In every corner of our economy, there is a search for growth and opportunities. Organizations of all sizes and industries, non-profits and even governments are all working on surviving in this new normal.
We are all searching for that elusive “competitive advantage”, an edge that will lead to growth and profitability. Of course this is perfectly logical as we come off five tough years following the Great Recession of 2008. It is also logical given a slow-growth economy that seems to get more competitive everyday.
But what if we are wrong?
What if reconfiguring our current products and services won’t work? What if cost cutting and efficiencies in our core are no longer adequate? What if working harder and harder and more hours isn’t enough anymore? Then what?
Rita McGrath has some thoughts about that. Rita is the Columbia Business School professor and author of the best selling book, The End of Competitive Advantage – How to Keep Your Strategy Moving as Fast as Your Business. Rita thinks her book title says it all, we are facing the end of competitive advantage (with apologies to Michael Porter) and the beginning of an era of transient advantage, where disruption is constant, like a wave, and we have to learn how to ride it.
We also have to learn how to become systematic and strategic about constant innovation to allow for these constant waves of disruption. This is a fundamental difference in the way we have run most of our organizations in the past. Rita says, “The first challenge is for leaders to be willing to be open to the idea that your advantage might not last.”
Are you at risk of being disrupted? Here are some of the warning signs:
- I don’t buy my own company’s products or services
- We are investing at the same levels or even more and not getting margins or growth in return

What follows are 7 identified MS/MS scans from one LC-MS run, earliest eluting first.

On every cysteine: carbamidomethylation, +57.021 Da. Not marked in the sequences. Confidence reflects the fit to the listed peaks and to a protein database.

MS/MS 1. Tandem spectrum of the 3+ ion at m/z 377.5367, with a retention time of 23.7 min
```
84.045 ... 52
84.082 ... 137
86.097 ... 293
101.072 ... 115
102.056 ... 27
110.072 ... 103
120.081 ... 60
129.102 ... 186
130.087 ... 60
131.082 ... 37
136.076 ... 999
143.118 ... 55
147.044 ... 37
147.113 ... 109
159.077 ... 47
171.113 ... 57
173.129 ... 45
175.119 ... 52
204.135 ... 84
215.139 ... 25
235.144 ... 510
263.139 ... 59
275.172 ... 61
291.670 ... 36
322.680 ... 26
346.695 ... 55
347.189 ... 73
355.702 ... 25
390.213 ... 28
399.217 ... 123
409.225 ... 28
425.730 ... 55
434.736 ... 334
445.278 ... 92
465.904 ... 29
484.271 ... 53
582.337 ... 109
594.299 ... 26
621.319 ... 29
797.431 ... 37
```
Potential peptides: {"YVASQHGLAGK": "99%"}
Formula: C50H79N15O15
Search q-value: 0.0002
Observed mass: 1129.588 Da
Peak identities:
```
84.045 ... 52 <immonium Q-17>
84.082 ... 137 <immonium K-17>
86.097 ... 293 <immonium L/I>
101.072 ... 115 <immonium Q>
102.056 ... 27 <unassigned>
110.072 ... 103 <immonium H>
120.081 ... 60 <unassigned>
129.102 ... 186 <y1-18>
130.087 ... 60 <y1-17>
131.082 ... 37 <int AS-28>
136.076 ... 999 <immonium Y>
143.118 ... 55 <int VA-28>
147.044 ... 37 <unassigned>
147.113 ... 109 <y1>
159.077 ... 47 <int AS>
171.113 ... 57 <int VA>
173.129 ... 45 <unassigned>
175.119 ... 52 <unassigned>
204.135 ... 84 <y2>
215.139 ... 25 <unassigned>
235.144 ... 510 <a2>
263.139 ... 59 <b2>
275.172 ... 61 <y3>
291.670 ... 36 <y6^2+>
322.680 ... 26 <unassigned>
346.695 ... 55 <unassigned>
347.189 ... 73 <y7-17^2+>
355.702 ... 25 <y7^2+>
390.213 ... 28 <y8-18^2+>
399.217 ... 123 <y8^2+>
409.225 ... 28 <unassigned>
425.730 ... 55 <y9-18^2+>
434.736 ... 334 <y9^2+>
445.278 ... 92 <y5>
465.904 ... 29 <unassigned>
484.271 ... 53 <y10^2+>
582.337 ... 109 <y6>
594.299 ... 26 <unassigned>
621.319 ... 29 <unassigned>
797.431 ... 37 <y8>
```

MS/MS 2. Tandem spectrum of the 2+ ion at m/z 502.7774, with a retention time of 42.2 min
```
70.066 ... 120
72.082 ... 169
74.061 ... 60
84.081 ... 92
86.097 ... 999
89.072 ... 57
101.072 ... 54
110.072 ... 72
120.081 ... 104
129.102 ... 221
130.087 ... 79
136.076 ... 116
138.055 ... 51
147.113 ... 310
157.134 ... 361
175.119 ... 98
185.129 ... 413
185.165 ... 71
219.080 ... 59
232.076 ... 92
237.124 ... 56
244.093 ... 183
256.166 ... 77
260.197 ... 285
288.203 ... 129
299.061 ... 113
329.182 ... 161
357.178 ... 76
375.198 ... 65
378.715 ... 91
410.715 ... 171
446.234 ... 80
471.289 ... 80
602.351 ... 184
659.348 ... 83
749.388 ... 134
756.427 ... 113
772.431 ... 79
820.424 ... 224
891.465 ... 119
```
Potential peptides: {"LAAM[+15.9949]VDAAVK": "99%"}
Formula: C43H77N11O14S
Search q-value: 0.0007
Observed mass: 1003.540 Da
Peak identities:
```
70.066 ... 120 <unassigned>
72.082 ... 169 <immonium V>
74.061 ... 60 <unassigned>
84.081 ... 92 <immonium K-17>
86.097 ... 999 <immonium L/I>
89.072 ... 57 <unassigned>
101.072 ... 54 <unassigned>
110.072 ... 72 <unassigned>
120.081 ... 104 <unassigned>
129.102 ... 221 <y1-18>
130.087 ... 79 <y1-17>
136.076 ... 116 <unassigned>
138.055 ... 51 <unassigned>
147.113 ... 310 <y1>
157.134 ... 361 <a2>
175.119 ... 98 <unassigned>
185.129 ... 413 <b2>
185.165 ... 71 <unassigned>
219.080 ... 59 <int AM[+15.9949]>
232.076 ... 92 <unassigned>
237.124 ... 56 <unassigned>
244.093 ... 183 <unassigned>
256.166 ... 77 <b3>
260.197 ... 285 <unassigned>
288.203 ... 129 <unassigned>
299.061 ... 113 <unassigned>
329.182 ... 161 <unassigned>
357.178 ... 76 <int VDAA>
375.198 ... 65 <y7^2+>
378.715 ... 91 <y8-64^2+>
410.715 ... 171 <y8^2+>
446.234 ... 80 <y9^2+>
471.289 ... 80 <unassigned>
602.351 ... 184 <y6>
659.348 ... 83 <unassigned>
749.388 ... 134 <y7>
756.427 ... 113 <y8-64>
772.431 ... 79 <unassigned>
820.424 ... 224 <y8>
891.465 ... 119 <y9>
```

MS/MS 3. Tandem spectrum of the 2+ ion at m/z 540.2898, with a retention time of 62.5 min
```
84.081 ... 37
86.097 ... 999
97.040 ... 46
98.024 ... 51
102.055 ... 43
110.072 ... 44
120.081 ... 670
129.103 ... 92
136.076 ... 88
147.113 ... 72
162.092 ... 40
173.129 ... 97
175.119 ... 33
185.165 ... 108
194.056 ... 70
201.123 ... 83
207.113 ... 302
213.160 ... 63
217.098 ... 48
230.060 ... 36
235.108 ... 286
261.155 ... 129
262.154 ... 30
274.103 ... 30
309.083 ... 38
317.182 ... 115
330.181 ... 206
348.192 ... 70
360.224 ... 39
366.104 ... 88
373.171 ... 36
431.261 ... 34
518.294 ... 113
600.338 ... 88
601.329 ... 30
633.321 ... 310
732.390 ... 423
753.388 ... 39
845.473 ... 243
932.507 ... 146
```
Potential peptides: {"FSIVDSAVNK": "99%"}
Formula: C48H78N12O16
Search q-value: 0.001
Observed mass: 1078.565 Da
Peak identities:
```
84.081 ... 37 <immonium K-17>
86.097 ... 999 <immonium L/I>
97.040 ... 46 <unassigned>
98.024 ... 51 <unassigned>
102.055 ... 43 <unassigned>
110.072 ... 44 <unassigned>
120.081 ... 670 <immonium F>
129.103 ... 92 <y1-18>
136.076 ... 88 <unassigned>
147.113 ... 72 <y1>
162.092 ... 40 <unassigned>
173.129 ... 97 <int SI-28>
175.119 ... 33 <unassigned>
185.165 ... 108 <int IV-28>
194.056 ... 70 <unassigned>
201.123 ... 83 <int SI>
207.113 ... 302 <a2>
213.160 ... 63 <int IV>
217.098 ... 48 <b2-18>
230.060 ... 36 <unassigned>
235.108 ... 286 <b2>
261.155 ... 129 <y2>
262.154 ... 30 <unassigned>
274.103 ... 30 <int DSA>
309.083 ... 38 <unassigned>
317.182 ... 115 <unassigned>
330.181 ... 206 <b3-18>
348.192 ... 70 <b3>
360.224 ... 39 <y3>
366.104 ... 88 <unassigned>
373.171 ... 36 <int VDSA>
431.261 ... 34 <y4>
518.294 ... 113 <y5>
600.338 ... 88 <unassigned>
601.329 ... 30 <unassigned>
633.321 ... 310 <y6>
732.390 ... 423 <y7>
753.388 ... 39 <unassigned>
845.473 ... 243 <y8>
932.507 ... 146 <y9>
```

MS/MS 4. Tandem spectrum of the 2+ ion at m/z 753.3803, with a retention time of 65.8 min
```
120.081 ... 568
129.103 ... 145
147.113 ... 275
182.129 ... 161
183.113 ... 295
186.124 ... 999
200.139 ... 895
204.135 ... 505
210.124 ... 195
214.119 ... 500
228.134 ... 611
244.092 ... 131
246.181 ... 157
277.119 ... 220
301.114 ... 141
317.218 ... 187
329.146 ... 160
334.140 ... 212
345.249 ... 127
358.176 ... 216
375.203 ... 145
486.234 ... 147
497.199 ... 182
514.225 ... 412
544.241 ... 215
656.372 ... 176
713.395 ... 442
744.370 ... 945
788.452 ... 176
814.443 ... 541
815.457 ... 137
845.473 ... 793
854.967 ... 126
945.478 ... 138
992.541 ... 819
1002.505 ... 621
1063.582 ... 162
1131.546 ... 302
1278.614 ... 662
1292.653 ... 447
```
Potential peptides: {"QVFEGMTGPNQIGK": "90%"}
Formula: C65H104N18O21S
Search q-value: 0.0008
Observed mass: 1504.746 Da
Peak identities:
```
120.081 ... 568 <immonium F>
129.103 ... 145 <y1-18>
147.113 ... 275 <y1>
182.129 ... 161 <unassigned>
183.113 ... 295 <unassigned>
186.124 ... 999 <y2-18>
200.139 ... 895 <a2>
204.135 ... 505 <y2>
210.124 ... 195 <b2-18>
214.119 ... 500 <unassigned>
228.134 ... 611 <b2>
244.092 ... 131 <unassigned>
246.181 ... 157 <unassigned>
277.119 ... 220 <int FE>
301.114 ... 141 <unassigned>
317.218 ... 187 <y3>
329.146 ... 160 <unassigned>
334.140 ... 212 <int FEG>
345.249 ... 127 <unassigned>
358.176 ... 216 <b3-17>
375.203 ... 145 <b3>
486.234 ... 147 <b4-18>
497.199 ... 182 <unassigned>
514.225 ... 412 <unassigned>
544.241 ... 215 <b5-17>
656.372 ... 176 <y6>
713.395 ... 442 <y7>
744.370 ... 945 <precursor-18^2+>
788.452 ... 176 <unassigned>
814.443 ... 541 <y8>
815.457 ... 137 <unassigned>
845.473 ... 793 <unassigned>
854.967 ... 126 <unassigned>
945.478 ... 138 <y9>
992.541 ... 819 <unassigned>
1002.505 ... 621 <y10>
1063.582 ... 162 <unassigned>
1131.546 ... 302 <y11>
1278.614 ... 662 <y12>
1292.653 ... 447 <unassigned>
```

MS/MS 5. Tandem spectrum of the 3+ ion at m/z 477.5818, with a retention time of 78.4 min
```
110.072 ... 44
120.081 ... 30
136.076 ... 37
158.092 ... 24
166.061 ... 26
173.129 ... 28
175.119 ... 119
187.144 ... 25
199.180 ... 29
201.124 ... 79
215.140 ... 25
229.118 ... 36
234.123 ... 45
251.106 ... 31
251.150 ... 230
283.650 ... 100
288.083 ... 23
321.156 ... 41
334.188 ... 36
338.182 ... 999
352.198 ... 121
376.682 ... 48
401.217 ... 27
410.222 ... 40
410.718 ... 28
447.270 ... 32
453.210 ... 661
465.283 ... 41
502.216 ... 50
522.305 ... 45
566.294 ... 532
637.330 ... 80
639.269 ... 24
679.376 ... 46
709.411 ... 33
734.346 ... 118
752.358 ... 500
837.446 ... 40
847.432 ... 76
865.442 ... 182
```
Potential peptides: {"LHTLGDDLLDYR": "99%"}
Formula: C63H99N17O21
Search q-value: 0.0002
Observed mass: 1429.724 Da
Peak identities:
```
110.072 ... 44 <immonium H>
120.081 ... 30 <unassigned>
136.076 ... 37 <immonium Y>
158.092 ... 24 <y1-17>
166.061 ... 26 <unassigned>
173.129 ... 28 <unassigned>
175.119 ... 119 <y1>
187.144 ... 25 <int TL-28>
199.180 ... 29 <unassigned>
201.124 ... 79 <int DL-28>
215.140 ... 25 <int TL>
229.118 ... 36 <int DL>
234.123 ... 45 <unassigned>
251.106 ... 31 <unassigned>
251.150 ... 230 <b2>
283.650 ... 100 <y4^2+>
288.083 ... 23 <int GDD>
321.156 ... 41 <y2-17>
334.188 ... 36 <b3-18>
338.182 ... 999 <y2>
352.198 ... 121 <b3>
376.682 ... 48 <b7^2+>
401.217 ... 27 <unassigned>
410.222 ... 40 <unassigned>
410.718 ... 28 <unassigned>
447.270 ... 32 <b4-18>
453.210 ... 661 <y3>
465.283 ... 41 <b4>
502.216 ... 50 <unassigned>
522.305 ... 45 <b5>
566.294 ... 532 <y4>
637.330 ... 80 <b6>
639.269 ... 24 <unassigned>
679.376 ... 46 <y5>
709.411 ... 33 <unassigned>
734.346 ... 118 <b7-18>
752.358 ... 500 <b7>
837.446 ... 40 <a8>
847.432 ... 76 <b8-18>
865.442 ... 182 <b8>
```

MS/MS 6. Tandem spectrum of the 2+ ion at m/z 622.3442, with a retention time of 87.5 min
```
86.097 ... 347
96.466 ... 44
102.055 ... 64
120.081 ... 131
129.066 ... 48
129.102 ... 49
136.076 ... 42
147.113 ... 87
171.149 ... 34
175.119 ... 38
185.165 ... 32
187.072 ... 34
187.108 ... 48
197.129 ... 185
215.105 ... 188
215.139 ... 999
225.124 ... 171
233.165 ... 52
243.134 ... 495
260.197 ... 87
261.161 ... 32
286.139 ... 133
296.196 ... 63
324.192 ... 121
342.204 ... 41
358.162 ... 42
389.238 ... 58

- Customers are finding cheaper or simpler solutions to be “good enough”
- Competition is emerging from places we didn’t expect
- Customers are no longer excited with what we have to offer
- We are not considered a top place to work by the people we would like to hire
- Some of our very best people are leaving
- The growth trajectory has slowed or reversed
The next question is what do I do, if my advantages are fading?
Rita talks about six key areas in what she calls “The New Strategy Playbook”:
1. Continuous Reconfiguration
2. Healthy Disengagement
3. Deft Resource Allocation
4. Innovation Proficiency
5. Discovery Driven Mindset
6. Entrepreneurial Career Management
Take the survey on page 3 and 4 of the slideshare deck above to see if your organization is positioned to take advantages of transient advantages or is at risk of disruption.
Her research has also identified some key attributes of winning organizations who are successfully figuring out how to work in this era of transient advantage.
- Ambition or “humbition” – world-class ambitions
- Deployment & Development of people (think learnability)
- Strategy and Leadership (vision, values, culture)
- Stable relationships in their ecosystem(s)
- Innovation is continuous and part of everyone’s job
The idea of disruption also applies to individuals and careers. Are you working for an organization at risk of disruption but doesn’t realize it? Is your job at risk for disruption? This is what Rita means by Entrepreneurial Career Management and I think she has a point.
What if you could spend a morning with Rita exploring how to think about disruption and growth in a transient advantage world?
The Business Learning Institute of the MACPA is excited to be hosting Rita live on January 30 2014, in Maryland at the BWI Airport Hilton Hotel to talk about the end of competitive advantage. The format will start with Rita and follow up with a “reverse panel” of C-level executives moderated by Joanna Sullivan of the Baltimore Business Journal. We close with a 30 minute workshop for participants to develop their 2014 Strategy Playbook. Details and registration here. Webcast format available if you can’t attend in person.
What do you think? Is it the end of competitive advantage? Are you worried about disruption in your industry or career? How are you dealing with it?